“We are 24 hours a day, without respite and most of the time we are soaked to the teeth. In a typical day, once it gets dark, we start moving, looking for a rich fishing ground. The search could last for hours and we don’t stop until we find one. When the haul is good, there is no rest until the catch dissipates. Once we are done, the difficult task of folding the net, arranging it carefully, untying knots, takes place. It takes time and we are exposed to the elements. We are usually wet and shivering. The cold gets to the bone. It’s unbearable.”
A Ukrainian working on a Russian crabbing boat in the Arctic described shocking conditions:
“We slept only two hours a day and all the time we were working. Sometimes people got really hurt when they were standing next to the crab traps. Sailors were standing and literally almost sleeping. The traps were falling and sometimes people lost their hands and legs. Nobody cared about this there.”
It is this part of the industry that is the main employer of migrant workers, and both statistics and empirical evidence show that migrant fishers are at higher risk of violence, injuries and deaths. For example, 75 per cent of deaths on UK fishing vessels in 2008 were migrant fishers from either Eastern Europe or the Philippines. The Filipino death rate of 350 per 100,000 was more than three times the UK death rate of 102 per 100,000.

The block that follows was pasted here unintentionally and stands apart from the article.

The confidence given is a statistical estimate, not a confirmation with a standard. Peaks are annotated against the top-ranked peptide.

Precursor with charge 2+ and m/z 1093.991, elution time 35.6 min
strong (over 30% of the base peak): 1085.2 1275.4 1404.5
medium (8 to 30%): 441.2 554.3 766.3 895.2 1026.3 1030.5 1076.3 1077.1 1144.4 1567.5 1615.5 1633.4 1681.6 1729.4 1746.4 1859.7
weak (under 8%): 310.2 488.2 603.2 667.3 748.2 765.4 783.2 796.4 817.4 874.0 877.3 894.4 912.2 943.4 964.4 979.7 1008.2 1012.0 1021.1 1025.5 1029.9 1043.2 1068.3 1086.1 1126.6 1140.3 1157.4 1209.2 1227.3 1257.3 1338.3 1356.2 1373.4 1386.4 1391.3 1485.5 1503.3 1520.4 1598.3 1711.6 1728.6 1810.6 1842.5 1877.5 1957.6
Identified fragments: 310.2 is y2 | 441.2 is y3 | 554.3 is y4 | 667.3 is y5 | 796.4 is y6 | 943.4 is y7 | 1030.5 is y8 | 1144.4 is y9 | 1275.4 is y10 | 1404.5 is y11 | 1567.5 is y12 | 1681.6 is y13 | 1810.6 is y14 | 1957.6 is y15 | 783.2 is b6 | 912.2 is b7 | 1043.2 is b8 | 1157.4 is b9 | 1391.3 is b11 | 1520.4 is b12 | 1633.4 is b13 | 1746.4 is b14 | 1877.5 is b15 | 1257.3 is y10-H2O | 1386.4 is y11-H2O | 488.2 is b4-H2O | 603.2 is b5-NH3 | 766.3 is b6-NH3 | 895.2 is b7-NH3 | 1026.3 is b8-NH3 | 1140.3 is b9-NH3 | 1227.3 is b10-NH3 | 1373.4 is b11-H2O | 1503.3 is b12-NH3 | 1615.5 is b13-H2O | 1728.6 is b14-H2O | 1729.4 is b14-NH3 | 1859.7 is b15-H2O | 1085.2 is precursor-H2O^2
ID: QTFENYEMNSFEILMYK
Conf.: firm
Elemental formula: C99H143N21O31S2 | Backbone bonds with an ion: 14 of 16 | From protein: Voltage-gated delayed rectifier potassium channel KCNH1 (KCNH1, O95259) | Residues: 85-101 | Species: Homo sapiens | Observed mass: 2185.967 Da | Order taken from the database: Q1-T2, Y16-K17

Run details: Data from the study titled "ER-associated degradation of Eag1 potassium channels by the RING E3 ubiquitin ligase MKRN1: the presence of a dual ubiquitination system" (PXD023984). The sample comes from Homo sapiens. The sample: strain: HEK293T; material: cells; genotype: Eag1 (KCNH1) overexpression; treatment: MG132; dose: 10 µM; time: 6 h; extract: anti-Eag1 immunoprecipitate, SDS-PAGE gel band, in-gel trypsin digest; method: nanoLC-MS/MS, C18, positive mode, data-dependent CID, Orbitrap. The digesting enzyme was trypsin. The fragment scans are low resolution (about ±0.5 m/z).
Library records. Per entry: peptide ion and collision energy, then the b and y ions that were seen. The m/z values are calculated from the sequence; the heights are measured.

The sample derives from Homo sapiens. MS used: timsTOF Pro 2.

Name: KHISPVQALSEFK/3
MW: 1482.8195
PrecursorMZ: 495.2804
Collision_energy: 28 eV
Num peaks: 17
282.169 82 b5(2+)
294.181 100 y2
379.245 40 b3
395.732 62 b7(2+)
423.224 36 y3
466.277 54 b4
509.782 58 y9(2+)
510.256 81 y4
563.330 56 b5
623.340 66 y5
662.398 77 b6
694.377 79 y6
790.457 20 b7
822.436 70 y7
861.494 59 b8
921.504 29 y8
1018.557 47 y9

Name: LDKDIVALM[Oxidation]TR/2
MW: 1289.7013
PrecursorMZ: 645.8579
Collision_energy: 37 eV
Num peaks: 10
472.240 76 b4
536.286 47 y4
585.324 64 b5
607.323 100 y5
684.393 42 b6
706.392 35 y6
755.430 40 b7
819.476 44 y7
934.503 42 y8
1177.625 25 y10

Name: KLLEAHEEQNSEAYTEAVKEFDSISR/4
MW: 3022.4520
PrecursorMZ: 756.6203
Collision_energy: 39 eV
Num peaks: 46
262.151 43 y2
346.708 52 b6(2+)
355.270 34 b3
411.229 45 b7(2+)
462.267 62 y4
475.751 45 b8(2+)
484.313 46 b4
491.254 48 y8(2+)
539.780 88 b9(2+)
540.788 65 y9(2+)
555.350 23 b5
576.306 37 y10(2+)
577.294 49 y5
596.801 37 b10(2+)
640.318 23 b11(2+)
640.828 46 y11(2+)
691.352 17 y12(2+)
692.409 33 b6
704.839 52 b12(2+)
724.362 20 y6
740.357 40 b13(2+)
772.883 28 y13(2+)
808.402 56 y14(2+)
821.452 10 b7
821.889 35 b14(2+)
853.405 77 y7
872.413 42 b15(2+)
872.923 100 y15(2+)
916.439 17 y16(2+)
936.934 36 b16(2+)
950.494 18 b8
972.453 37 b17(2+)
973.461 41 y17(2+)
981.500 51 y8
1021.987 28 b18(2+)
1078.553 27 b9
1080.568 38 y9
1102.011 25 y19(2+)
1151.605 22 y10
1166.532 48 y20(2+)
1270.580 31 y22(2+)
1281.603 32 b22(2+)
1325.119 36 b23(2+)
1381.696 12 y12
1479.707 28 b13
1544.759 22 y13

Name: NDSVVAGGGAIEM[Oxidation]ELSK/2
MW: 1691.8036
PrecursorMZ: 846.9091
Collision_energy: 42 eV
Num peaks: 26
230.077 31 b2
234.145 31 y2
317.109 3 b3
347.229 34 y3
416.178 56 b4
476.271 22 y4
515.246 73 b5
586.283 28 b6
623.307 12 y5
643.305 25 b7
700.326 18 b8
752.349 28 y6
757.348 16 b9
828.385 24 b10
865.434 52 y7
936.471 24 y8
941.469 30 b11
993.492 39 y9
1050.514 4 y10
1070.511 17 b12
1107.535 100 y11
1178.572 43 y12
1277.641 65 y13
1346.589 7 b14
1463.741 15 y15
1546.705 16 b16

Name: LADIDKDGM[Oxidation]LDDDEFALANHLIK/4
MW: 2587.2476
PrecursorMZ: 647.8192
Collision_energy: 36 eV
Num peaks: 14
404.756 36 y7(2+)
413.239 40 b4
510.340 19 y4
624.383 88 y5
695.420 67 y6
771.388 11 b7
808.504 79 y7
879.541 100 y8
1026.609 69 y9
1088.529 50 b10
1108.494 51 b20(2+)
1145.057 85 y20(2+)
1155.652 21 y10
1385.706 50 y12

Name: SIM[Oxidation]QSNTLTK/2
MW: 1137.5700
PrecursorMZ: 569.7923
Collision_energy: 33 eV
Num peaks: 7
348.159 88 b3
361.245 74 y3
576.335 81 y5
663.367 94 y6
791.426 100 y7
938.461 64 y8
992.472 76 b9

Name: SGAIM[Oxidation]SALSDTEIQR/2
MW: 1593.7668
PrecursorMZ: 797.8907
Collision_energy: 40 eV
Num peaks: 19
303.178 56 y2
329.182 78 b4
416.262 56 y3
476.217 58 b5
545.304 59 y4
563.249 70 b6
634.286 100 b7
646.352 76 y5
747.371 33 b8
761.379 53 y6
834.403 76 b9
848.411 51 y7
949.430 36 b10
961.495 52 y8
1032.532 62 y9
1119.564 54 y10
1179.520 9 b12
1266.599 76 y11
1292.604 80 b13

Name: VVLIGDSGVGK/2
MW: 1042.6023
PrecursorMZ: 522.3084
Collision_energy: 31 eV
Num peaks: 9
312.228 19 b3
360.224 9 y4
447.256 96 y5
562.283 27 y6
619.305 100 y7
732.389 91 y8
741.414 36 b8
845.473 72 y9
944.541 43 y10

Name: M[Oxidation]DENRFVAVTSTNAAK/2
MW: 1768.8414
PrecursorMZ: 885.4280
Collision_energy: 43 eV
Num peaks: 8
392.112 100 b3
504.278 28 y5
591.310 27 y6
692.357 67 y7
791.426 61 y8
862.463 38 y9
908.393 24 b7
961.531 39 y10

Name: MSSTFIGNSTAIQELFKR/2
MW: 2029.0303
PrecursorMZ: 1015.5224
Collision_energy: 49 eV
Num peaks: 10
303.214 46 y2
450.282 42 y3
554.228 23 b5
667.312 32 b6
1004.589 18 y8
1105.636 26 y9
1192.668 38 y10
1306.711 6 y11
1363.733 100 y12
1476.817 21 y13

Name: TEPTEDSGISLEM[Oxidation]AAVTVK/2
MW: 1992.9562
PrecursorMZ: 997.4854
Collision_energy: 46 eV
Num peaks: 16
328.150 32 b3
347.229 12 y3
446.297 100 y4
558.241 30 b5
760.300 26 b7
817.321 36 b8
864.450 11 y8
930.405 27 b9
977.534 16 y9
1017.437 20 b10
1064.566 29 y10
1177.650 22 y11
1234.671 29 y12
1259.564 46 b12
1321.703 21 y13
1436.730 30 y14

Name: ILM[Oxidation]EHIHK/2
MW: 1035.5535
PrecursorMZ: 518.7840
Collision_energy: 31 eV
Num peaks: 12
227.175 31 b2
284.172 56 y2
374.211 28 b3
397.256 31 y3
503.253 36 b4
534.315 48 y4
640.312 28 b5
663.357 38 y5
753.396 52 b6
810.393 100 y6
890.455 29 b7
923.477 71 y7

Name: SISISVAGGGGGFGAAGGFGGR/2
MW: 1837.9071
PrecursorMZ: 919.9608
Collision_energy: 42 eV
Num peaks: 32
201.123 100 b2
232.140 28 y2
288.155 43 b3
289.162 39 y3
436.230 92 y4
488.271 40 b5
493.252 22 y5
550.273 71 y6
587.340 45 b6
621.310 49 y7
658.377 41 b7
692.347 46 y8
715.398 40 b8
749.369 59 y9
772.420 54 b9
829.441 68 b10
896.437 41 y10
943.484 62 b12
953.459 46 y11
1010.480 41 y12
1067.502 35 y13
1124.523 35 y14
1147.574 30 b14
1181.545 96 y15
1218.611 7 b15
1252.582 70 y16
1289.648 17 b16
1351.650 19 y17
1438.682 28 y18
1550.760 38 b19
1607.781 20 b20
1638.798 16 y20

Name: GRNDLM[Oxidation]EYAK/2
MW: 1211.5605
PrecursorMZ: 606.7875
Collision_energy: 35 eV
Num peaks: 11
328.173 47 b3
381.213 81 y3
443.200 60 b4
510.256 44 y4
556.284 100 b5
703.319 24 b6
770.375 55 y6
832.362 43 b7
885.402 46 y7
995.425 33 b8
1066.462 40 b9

Long-term health damage
Fishers work long hours, often with minimal sleep and irregular eating patterns.They are exposed to extreme weather conditions and engage in physically testing work.
The resulting fatigue increases the likelihood of errors that lead to accidents.This pattern of work also brings high levels of physical and mental stress, which has been linked to cardiovascular and respiratory illnesses as well as alcohol-related problems.There are also skin problems and muscular-skeletal disorders.
Sexually transmitted diseases including HIV/AIDS, are also widespread among fishers in some regions, notably South-East Asia and Papua New Guinea.
The life of fishers – with long periods away from loved ones spent doing arduous work – causes loneliness and can lead to mental health problems. Depression, addictive behaviour and even suicide are real risks.